England Golf has commissioned a unique research project with Manchester Metropolitan University that has uncovered the positive impact that volunteers are having on golf.
By Charlotte Ibbetson
The research is the largest ever qualitative study of golf in the world, including 70 golf clubs, hundreds of golfers and five key types of full-time volunteers: Chairman, Lady Captain, Captain, Junior Organiser and Director of Greens.
In England, there are 2,000 golf clubs, 650,000 regular playing members and an estimated 50,000 core club volunteers. In the wider game, it is estimated that there are an additional 96,000 men and 52,000 women volunteering in golf in some way.
Why do people volunteer and what impact does it have?
The study revealed that volunteers had a lot of different motivations for getting involved. Giving back to the game or their club was just one reason, and there were plenty more that proved that volunteering is not only good for the game but good for the individuals too; spend time with family, make new friendships, develop their own skills and improve their own mental health and wellbeing.
What was even more encouraging to read is that these volunteers actively want to engage in developing their skills as volunteers. Whether that’s peer to peer learning or digital courses, the next stage of this initiative has to be for England Golf to recognise this and create a real structure of support for volunteers.
Whilst it is evident that there is a major diversity challenge within the so-called volunteer workforce, what the research did uncover are a growing community of ‘Transformational Change Agents’ – champions of innovation and culture shifts, people who embrace new ways of working as volunteers. This brings a new breadth of ethnicities and religion as well as equality of gender, class and sexuality to golf.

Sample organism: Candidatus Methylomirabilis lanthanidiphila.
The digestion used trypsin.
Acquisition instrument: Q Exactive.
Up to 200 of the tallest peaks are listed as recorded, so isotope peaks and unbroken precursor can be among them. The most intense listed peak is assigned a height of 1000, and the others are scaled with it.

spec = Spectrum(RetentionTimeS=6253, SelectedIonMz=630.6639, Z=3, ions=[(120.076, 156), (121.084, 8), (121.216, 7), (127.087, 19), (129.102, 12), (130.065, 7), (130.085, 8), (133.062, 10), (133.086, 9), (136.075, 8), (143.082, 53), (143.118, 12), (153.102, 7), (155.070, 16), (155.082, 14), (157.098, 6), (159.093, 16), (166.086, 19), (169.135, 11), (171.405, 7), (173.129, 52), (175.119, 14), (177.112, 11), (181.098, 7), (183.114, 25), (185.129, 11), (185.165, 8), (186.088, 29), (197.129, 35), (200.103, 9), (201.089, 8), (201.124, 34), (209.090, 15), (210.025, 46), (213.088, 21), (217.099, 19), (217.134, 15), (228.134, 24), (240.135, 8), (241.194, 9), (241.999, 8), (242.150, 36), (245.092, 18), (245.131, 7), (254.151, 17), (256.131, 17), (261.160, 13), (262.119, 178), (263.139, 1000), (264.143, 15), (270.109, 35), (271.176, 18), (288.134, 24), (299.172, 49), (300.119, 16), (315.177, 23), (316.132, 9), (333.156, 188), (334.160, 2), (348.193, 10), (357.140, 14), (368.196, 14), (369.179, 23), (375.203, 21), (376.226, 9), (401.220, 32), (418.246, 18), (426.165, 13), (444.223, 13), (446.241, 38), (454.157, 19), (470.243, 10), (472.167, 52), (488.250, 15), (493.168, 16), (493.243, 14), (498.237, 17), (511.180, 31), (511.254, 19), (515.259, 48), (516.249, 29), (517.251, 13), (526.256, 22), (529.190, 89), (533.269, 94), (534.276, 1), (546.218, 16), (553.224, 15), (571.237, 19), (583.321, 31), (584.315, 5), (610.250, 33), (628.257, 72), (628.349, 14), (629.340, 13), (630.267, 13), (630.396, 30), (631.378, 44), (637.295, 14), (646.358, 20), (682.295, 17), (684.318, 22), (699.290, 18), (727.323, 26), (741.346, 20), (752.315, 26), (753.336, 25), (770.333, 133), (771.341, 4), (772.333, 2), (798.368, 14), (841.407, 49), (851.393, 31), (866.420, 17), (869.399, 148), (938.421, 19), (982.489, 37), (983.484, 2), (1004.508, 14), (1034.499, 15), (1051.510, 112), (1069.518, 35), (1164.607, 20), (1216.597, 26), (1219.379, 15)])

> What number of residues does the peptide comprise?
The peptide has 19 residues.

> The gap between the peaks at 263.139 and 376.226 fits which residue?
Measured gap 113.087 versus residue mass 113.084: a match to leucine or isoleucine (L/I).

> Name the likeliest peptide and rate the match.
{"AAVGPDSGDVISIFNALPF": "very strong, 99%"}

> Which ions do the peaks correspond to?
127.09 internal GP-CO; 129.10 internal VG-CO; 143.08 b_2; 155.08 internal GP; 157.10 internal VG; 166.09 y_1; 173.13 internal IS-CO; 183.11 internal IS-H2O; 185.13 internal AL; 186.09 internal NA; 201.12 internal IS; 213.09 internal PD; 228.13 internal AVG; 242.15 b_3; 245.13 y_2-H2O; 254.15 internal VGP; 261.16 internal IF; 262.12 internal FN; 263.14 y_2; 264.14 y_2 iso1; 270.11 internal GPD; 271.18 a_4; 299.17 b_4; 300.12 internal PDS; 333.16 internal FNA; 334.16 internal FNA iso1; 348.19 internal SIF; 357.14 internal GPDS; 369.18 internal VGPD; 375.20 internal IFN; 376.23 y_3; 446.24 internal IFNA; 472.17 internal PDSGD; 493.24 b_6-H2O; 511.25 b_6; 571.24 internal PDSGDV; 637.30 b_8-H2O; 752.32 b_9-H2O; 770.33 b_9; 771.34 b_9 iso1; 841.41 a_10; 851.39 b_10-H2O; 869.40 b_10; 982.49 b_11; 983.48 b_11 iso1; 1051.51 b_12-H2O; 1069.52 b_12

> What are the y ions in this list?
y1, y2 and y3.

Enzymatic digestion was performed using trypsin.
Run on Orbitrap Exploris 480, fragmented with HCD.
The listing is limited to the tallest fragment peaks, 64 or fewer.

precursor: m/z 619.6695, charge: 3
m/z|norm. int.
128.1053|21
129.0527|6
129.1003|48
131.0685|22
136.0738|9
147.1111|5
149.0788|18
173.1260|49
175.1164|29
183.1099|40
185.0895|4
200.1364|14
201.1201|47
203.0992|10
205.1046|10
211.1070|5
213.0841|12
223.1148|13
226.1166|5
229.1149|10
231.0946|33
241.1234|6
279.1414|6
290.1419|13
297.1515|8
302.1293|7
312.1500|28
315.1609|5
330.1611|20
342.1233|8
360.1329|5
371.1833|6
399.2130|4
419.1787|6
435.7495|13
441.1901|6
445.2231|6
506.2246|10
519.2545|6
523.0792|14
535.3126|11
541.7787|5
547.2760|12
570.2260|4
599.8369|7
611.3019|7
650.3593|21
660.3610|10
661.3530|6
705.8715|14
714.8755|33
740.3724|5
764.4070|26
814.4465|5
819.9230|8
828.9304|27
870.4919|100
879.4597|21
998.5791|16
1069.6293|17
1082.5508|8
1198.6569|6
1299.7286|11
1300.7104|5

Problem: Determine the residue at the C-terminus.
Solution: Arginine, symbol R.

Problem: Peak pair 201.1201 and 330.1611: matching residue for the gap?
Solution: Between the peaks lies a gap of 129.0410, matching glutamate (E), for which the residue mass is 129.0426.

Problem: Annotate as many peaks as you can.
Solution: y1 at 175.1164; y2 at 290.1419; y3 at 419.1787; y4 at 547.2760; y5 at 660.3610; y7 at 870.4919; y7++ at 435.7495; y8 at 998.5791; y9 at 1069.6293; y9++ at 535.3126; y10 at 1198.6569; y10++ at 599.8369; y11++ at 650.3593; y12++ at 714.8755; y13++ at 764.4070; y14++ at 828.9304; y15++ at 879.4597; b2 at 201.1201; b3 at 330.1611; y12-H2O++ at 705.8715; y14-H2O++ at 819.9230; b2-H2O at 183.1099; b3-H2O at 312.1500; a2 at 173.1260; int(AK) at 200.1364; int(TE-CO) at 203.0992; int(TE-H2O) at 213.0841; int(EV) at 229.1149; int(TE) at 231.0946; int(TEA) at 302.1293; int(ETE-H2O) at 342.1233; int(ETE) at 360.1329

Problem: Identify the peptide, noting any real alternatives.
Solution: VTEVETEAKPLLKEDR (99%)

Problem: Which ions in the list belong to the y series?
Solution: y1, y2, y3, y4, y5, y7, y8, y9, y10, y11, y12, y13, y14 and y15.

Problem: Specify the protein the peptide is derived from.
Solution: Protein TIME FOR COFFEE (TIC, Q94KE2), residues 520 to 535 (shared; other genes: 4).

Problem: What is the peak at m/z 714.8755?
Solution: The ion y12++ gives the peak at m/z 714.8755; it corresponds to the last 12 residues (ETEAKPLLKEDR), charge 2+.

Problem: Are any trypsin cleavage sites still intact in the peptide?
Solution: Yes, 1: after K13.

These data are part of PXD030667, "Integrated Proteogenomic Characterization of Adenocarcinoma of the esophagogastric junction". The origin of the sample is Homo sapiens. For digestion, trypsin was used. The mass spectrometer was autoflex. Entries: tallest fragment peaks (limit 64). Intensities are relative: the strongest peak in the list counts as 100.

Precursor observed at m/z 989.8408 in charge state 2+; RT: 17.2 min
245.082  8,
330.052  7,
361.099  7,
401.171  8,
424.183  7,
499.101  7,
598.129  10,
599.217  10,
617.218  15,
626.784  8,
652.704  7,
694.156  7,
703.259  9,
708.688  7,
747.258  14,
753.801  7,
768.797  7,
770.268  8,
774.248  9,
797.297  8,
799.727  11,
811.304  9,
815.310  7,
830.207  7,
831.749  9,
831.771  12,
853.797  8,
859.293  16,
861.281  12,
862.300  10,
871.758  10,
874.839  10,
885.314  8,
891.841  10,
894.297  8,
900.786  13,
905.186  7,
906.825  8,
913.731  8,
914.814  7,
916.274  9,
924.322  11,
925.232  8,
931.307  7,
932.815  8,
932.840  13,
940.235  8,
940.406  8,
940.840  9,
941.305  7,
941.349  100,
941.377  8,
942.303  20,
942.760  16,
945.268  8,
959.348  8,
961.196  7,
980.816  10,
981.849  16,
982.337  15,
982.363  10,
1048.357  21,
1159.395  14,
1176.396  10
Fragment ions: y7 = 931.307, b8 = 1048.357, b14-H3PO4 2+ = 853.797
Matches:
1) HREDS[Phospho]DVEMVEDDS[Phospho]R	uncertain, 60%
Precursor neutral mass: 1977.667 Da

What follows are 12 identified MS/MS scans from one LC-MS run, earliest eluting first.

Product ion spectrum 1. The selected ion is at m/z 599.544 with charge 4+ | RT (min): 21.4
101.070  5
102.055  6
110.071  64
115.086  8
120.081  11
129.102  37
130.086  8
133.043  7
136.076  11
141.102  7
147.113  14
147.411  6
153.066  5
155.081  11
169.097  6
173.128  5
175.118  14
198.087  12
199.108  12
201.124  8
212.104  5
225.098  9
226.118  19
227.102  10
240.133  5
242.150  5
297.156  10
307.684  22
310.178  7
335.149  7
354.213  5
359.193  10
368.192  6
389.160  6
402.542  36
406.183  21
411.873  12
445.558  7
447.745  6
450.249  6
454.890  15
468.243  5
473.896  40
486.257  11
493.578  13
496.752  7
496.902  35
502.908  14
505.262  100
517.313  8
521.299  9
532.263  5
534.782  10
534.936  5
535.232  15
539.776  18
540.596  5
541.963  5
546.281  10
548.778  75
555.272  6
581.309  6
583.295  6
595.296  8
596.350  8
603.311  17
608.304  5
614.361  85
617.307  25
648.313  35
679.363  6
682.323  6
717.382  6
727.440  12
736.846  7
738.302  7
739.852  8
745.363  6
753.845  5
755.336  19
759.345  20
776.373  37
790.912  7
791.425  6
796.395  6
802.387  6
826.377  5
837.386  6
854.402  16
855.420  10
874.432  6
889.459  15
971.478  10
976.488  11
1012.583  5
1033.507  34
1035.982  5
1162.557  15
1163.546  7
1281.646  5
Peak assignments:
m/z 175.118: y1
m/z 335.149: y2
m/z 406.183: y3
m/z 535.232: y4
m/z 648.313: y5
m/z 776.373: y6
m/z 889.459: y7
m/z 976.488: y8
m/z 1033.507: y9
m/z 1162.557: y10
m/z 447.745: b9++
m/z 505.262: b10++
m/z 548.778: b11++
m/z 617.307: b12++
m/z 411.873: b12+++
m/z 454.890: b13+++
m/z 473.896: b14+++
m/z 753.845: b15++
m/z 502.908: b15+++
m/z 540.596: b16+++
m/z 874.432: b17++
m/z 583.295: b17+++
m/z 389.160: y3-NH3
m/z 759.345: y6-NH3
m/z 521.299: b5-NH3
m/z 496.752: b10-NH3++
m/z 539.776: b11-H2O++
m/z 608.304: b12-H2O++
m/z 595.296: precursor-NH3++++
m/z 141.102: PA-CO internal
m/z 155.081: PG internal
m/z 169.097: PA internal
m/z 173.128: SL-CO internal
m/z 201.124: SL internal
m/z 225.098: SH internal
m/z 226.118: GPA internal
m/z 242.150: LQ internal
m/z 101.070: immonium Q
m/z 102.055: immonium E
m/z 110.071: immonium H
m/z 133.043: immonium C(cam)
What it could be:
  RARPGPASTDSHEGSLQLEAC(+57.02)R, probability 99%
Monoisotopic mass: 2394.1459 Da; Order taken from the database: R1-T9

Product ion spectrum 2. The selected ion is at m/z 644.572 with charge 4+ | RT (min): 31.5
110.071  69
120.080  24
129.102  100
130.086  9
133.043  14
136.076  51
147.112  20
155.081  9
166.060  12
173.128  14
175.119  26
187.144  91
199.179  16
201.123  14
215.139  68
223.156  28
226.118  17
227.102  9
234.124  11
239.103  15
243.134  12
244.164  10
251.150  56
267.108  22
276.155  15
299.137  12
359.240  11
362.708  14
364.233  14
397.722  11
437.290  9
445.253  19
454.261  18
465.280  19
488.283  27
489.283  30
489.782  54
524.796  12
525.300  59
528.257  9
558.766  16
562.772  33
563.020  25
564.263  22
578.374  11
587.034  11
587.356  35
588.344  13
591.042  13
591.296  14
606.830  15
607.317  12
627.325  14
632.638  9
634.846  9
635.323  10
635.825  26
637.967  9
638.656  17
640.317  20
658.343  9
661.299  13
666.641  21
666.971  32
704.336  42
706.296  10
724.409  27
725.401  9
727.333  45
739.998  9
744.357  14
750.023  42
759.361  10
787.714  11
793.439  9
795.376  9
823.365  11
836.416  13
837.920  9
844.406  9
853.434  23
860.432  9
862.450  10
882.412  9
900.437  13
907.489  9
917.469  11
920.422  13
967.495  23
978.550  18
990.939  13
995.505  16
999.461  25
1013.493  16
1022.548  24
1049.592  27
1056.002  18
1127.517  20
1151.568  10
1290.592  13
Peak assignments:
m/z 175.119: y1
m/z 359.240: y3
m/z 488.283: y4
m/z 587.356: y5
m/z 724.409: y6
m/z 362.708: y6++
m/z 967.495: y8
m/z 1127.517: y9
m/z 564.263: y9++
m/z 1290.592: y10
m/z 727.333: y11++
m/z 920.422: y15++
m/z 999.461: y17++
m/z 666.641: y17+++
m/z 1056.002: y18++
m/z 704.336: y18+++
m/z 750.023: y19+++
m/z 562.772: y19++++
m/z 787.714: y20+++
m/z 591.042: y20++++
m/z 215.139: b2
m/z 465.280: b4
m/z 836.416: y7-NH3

For me, I think what the research ultimately proved is that having a proper volunteering structure in place can only be a good thing in making the game more appealing and much more accessible. With adequate support, we can open up more opportunities, broaden the diversity of people involved in golf and truly strengthen the game. What impact could that have on retention and recruitment of people to the game? Surely, it can only be positive.
I had the chance to speak to Dr Chris Mackintosh, Senior Lecturer In Sports Management At Manchester Metropolitan University to find out his thoughts…
What is the role of volunteers at major tournaments and why they are key to their success?
Volunteers at major tournaments play vital roles from welcoming through to more technical roles including refereeing and ball spotting. They are often people that also volunteer in clubs and can give over 30 hours a week to their volunteer activity.
Has England Golf commissioned research to try and retain volunteers and attract new members?
England Golf first commissioned Manchester Metropolitan University to undertake research into golf volunteer recruitment and retention to establish the needs of the voluntary club membership in the country due to the role they play in delivering national policy. With an estimated 44,000 volunteers in clubs, a clearer theory-led understanding of this market will allow better working with clubs, improved support for volunteers and better playing opportunities.
Is there increased and improving support for female volunteers?
In our survey of volunteers in golf clubs of just over 2000 volunteers, we found 31% were female. This in itself is significant as more are being empowered to be involved in clubs in a wider variety of roles. The research did identify challenges for senior governance females and not one female in our interviews and focus groups from across 70 clubs was in the position of Chair of Greens. Support is improving from England Golf, but also many Club Chairman identified how female sections ran particularly efficient, friendly and well-managed sections.
How can people get involved and shape the future of the sport through local golf clubs?
The best way to get involved is to contact your local club, ask to try the game initially, but also establish how friendly they are. There is a growing competition for golf membership and volunteering for men and women is a definite way to stay socially involved, give something back whilst getting the benefit of physical and mental.